Enough with the excuses, Senator. These sorts of shenanigans — and make no mistake, that’s exactly what they are at this point — both reduce the pressure on cowardly congressional Democrats to pursue President Trump’s personal and corporate tax returns, and endanger Democrats’ hopes of taking back the presidency in 2020. The progressive positions that Sanders champions, including Medicare-for-all, expanded Social Security and increasing the minimum wage to $15 an hour, are much too important to both the future of our country and our own personal finances to risk them over tax returns.
Trump broke with decades of precedent in refusing to make his tax returns public when he was running for president. The result? Not only don’t we know our president’s net worth, we also have little idea how he earned his fortune or how he makes his money now. Minus his paperwork, it’s hard to determine whether Trump is using the White House as a just-in-time moneymaking opportunity, violating the emoluments clause of the Constitution, and/or even paying his fair share of taxes at all.
There were hopes that a Democratic majority in the House would result in a subpoena of Trump’s taxes. But Rep. Richard Neal (D-Mass), the chairman of the House Ways and Means Committee, who has the power to subpoena Trump’s taxes, is moving at a snail’s pace, to the point that any congressional-forced reveal of Trump’s returns might not happen until after the 2020 presidential election.
This is not helpful. Democrats need to be ratcheting up their attempts to get the president’s tax returns, not enabling his secrecy. And one way to up the pressure on Trump, not to mention laggards like Neal, is for the Democratic candidates — and I mean all Democratic candidates — to make their own IRS filings public so that they aren’t accused of rank hypocrisy for looking into the president’s finances.
None of this is to say there is definitely something amiss in Sanders’s taxes. He released his 2014 return during the 2016 Democratic presidential primary. It was, to use his words, “very boring,” revealing that Sanders both earns a salary and, as a septuagenarian, collects a Social Security check. But one year out of 10 isn’t good enough. Moreover, unless Sanders is undergoing a multiyear audit by the IRS, it’s highly unlikely that he’s putting any “finishing touches” on tax returns that were likely filed almost a decade ago. He’s probably not “dotting the i’s and crossing the t’s” on any years except, perhaps, 2017 and 2018.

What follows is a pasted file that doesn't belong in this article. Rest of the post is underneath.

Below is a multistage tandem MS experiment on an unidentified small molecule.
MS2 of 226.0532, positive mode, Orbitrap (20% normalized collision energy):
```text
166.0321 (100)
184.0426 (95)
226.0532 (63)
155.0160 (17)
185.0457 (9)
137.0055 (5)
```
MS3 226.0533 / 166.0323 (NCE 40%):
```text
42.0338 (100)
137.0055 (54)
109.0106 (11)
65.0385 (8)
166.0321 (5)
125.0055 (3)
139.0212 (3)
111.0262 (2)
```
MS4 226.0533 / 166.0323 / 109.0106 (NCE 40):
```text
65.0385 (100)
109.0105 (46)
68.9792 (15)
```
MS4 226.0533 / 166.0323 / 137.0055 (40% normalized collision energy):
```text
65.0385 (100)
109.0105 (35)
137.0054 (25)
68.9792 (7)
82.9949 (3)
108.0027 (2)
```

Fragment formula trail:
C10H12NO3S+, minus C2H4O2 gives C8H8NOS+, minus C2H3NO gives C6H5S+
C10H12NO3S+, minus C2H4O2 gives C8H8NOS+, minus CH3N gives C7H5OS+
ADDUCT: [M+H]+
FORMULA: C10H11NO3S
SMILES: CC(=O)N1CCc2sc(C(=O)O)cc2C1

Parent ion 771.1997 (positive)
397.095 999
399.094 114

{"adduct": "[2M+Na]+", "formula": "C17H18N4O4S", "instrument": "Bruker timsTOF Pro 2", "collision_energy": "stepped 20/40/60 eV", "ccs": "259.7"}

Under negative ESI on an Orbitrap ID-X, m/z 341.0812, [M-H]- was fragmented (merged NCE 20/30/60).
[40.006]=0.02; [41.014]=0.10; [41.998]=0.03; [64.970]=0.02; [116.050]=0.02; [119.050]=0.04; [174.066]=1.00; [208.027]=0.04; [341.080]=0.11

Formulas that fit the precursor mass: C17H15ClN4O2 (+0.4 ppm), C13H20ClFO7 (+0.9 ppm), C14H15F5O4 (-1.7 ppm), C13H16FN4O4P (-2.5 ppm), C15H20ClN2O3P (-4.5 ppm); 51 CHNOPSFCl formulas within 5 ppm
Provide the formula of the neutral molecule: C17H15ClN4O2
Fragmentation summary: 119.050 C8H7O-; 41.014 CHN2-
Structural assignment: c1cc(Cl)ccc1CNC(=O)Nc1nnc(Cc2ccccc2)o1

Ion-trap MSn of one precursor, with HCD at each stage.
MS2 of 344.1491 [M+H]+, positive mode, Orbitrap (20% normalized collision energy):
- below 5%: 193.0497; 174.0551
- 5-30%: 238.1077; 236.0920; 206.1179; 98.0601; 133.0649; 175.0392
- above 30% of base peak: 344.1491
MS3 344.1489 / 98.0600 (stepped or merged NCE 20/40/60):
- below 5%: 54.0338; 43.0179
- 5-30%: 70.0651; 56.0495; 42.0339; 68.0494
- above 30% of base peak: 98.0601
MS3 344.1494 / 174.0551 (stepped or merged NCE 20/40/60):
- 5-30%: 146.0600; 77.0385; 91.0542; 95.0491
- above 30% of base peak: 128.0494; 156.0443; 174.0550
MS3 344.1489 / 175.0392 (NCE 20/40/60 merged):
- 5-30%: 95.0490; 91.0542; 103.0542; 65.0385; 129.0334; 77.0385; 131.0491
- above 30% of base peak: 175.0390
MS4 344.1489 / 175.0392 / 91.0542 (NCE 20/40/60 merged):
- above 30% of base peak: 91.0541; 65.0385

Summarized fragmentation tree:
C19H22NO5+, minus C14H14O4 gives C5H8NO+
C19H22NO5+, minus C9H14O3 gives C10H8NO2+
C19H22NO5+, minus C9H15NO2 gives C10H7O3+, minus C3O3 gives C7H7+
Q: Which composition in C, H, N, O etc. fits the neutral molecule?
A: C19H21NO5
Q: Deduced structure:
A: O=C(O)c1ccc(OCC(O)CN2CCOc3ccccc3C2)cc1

Sanders, of course, is not alone. Beto O’Rourke hasn’t released his tax filings, though he says plans to release some returns “sooner rather than later." Neither has Pete Buttigieg or empowerment-guru-turned candidate Marianne Williamson. Others, including Sen. Cory Booker (D-N.J.) and Sen. Kamala D. Harris (D-Calif.), have released only portions of their taxes in the past. They are all in the wrong. But other Democratic hopefuls get it. Sen. Amy Klobuchar (D-Minn.) released more than a decade’s worth of her personal tax returns Monday afternoon. She joined Sens. Elizabeth Warren, (D-Mass.) and Kirsten Gillibrand (D-N.Y.) as well as Washington Gov. Jay Inslee, all of whom have made several years of their personal returns available to the voting public. In fact, Warren, as part of her anti-corruption push, introduced legislation that would require the IRS to make public eight years of returns for all people running for president or vice president, in addition to all tax filings made while they held an elected federal office. (It would also make public two years of returns for all people running for the House or the Senate.)
So where are Sanders’s taxes? You got me. His campaign staff did not return repeated requests for comment for this post.
It shouldn’t take genius-level political skills to know that Sanders can’t make Trump’s missing taxes much of an issue at all if he’s hesitant to release his own returns. It could also leave Democrats in a weakened position, if he — or another Democrat who has so far not released his or her taxes — holds off on making them public until late in the process and it turns out there is something of concern in there after all.
Telling people the tax returns will be released “soon” and then lollygagging doesn’t cut it. Sanders is a front-runner, having raised $18.2 million in fundraising in the first quarter of this year. He should act like it, setting an example for the rest of the field. In a nation that is, to be blunt, as corrupt as the United States, there’s a reason that candidates need to make their tax returns available for inspection: No matter how upright a presidential contender is in his or her personal life, no matter how much we might agree or disagree with a candidate’s policy positions, we simply should not assume all is okay without proof. We can’t accept any excuses for a candidate who won’t show us his or her taxes. There ought to be no exceptions.